Let Us Be Curious Disciples — of — Ferocious Truth
January 18, 2018

Book Review: Life 3.0: Being Human in the Age of Artificial Intelligence

Views and opinions expressed are those of the author only.

I recently had the pleasure and frustration of reading Life 3.0: Being Human in the Age of Artificial Intelligence by Max Tegmark.1 I think I first heard about it from the recent “Future of Intelligence” episode of Sam Harris’ podcast Waking Up.2 Robert Hanson also wrote a review worth reading on his blog OvercomingBias.com.3 From hearing about it there, I inferred I was part of the target audience. However, upon reading it, I found that I’m probably not. Indeed, I doubt that most of the rationality community is either. I previously read Bostrom’s seminal book Superintelligence and found it rather dense, dry and a bit of a slog even for someone interested in the topic.4 Tegmark instead wrote for a general audience and, to me, the book falls in the pop-science genre. It has many reader-friendly features. When appropriate, it includes helpful charts and diagrams, though these are sometimes cartoonish. Each chapter concludes with a bullet point summary. Perhaps most importantly, the book is written in an approachable, and engaging style. I found myself enjoying reading the book and curious where he would go next. At the same time, I found myself frustrated with the presentation of AI safety topics. Tegmark understands the issues and states each of them eventually. However, this often gets lost among the other topics and fictionalized accounts. I’m concerned the average reader may not come away with an adequate understanding.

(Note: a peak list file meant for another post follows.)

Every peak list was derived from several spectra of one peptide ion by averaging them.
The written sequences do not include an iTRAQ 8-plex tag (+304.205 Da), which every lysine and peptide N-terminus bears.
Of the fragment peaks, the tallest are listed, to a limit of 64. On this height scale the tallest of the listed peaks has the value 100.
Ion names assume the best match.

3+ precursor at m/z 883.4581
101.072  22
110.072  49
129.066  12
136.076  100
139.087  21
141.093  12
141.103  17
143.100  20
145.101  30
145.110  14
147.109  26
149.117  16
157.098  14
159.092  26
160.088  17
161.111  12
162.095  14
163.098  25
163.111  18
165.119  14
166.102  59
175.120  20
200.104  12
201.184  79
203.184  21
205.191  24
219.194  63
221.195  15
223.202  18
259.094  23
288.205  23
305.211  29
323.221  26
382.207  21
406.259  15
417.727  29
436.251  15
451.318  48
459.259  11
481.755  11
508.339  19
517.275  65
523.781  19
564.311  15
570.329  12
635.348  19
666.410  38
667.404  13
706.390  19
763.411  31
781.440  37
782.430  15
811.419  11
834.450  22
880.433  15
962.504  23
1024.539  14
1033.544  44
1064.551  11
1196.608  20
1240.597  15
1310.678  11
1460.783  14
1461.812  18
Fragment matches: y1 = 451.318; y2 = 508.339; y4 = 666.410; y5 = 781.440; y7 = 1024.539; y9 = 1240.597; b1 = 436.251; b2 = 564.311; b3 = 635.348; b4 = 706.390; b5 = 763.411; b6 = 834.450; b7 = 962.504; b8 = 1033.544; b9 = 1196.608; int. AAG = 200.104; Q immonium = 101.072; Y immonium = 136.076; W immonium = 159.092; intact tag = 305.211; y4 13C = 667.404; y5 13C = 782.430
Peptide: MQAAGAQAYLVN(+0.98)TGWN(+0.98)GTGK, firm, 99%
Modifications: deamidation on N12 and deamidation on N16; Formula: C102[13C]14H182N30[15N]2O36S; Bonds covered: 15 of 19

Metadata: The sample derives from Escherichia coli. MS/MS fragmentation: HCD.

The prologue gives a brief fictional account of the creation of a superintelligence, starting from an idealistic, secret team in an unnamed fictional tech company, all the way to global domination. By the end, the AI and the company control essentially a world government that has brought prosperity and happiness to most people and all but eliminated conflict and war. Fiction can make things that might have seemed implausible feel like tangible reality. By opening this way, Tegmark both engages the reader and creates a viscerally real sense of the possibility of superintelligence. In it, he illustrates a very plausible scenario for AI takeover and the creators’ concern for AI safety. However, I worry that it appears too easy to contain and control a superintelligent AI. Being compelling and coming as it does at the beginning of the book, it will be very memorable. While consciously people will remember that the message of the book was the dangers of AI, they may reason from the most salient example: the fictional evidence of an AI that was easily contained and brought enormous benefits.

In the first two chapters, Tegmark engagingly introduces the problem of AI alignment and the state of the discussion. He does this with plenty of charts and diagrams. The framing of discussing the various positions on the problem and of listing and addressing the most common myths works well. This section also has the first good illustrations of the problem, including the example that “humans control tigers not because we’re stronger, but because we’re smarter. This means that if we cede our position as smartest on our planet, it’s possible we might also cede our control.”5